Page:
ESG Reporting Frameworks
Over the last nearly two decades, organizations like the Global Reporting Initiative (GRI) have been engaging companies from an array of industries to assess, report, iterate and learn from that which is most material in a given industry. The SEC is doing an important thing by increasing ESG disclosure requirements, but there is no need to reinvent the wheel. There are a host of metrics, lists of disclosures, and other tools issued by the most preeminent ESG frameworks. GRI, SASB, and TCFD spring to mind as frameworks the SEC could employ to ensure uniformity, transparency, coordination, and comparability of ESG disclosure data.
Companies have a multitude of stakeholders. For the purposes of financial materiality and company performance, we tend to focus on the stakeholder group called shareholders. There are good reasons for this. But arguably, a company’s exposure to financial risk increases if it fails to engage its staff, customers, and communities. A well-documented process of stakeholder engagement, which includes not only shareholders and company staff, but also supply chain partners, communities influenced by the company, customers, and other downstream groups and individuals affected by company operations is worth reflecting in company disclosures.
The idea of requiring financial reporting without corresponding audits would be unthinkable and even irresponsible. Why should it be any different for financially material environmental, social, and governance disclosures?
If a piece of data is worth reporting, it is also worth verifying and auditing. Groups like BlueMark, a Tideline company, provide independent verification of stated ESG and Impact practice and performance, to ensure declarations are validated and ESG performance is assured by a third party. The practice communities for GRI, SASB, and TCFD also boast certified verifiers of disclosures. There is no absence of skilled professionals or tools to empirically verify and audit ESG disclosures. All that is needed is a sense of urgency and a timeline that reflects the seriousness and verifiability of ESG data.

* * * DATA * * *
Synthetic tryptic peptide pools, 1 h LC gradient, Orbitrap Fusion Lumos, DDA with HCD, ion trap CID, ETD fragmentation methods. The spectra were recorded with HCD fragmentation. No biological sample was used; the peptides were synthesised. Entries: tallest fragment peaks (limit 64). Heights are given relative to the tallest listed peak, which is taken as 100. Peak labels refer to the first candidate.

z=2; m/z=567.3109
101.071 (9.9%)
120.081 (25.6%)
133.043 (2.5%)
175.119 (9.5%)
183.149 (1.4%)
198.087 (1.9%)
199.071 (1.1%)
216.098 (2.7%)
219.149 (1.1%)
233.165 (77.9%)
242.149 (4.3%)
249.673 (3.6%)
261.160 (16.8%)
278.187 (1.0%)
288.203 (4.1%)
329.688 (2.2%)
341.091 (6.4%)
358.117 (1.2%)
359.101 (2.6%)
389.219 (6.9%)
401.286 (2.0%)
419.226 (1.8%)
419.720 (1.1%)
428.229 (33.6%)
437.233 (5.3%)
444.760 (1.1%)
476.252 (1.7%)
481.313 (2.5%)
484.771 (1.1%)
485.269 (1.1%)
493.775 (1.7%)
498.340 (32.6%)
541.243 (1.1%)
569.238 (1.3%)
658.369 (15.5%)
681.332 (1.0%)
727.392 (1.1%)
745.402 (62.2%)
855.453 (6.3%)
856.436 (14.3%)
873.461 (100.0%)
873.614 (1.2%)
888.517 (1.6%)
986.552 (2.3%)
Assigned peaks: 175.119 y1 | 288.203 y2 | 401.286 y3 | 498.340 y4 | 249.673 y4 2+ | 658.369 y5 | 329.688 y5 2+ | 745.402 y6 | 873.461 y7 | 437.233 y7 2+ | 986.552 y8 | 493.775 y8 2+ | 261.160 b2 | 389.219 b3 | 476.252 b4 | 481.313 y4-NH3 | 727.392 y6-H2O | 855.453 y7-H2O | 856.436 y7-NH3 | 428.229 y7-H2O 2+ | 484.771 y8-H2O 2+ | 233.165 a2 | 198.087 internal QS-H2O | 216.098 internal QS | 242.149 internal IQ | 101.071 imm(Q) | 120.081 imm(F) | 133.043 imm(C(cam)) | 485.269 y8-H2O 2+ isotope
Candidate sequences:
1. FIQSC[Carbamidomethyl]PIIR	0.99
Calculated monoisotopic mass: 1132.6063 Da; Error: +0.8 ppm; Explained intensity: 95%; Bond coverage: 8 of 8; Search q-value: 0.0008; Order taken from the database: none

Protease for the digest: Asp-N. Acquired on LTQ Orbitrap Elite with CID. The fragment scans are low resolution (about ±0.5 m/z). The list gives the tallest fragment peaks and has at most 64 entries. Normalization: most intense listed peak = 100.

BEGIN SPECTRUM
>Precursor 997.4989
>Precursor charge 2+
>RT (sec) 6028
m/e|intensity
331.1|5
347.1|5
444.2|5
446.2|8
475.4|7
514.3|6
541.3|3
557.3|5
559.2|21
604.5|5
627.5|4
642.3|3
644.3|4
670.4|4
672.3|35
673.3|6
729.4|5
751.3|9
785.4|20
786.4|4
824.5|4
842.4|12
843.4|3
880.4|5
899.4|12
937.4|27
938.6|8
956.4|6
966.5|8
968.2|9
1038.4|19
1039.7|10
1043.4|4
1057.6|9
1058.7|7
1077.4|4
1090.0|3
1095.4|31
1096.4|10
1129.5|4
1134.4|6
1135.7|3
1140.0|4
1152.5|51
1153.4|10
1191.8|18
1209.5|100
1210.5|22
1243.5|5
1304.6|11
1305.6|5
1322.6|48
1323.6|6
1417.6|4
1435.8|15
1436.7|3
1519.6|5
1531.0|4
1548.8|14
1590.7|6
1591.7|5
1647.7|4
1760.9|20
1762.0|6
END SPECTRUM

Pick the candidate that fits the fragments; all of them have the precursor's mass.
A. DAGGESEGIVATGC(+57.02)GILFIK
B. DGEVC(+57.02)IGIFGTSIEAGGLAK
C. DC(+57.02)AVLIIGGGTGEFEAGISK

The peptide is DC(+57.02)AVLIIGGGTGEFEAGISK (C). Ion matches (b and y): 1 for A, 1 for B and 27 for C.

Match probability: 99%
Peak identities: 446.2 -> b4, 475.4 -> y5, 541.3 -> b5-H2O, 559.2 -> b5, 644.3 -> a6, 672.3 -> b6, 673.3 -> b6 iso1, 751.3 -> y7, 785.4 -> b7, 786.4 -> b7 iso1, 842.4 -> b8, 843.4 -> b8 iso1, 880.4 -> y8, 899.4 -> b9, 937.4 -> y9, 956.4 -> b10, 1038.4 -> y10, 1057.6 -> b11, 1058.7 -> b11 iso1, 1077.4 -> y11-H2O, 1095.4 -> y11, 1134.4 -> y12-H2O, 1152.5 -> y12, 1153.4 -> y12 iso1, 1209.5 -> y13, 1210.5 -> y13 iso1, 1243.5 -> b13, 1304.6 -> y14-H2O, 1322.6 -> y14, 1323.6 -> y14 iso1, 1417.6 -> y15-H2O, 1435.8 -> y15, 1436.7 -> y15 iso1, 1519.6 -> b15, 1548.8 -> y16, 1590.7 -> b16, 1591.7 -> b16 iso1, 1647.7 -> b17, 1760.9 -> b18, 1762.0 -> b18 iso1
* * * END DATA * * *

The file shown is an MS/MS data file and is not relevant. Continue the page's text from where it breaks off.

This point is nuanced. Arguably, any issue that could pose a financial risk or opportunity to a company is material. In the same way that many have been at pains to articulate the financial materiality of environmental issues, so too must the definition of financial materiality absorb reputational and societal risks and opportunities. A company’s reputation is a delicate and evolving piece of its identity. I have seen companies buckle, overnight, in the wake of legitimate reputational attacks. If the concept of materiality is to adequately guide company priorities, investment, disclosures, and risk mitigation then it needs to include data which is immediate and direct in its financial implications, as well as data that is longer term, indirect, and representative of a company’s reputation and its contribution to society.
One of the many ways I think about ESG, at the macro level, has to do with establishing, building, growing, protecting and maintaining a company’s reputation. The ESG policy and performance answers the question: Who are we? What is important to us? What will we measure, manage and protect? And how has this piece of our identity been woven into every facet of our company and every stage of our life cycle?
As both a strategic and tactical institution, SEC mandates involve disclosure and investor protection, market efficiency, and capital formation. Where do concerns around environmental, social, and governance matters fit? Like core financial documents, ESG data present another important source of information on a company. If we are to honor the imperative to disclose all material information and to protect investors, then full and transparent disclosure of ESG data is imperative. And if we are to maximize market efficiency and contribute to capital formation, it must be done in ways that are sustainable, in ways that allow us to satisfy our own needs of the day, without sacrificing the ability of future generations to satisfy their needs and manifest their own highest aspirations.
 US Impact Investing Alliance. March 21, 2022. http://impinvalliance.org/news-updates/2022/3/18/us-impact-investing-alliance-celebrates-historic-step-forward-on-corporate-climate-disclosure-and-impact-transparency
 Johnson, Katanga. Reuters. U.S. SEC proposes companies disclose range of climate risks, emissions data. March 21, 2022. https://www.reuters.com/legal/litigation/us-sec-set-unveil-landmark-climate-change-disclosure-rule-2022-03-21/
 PWC. Are Europe’s Businesses Ready or the EU Green Deal? March 2022. https://www.pwc.com/gx/en/services/tax/publications/are-europes-businesses-ready-for-the-eu-green-deal.html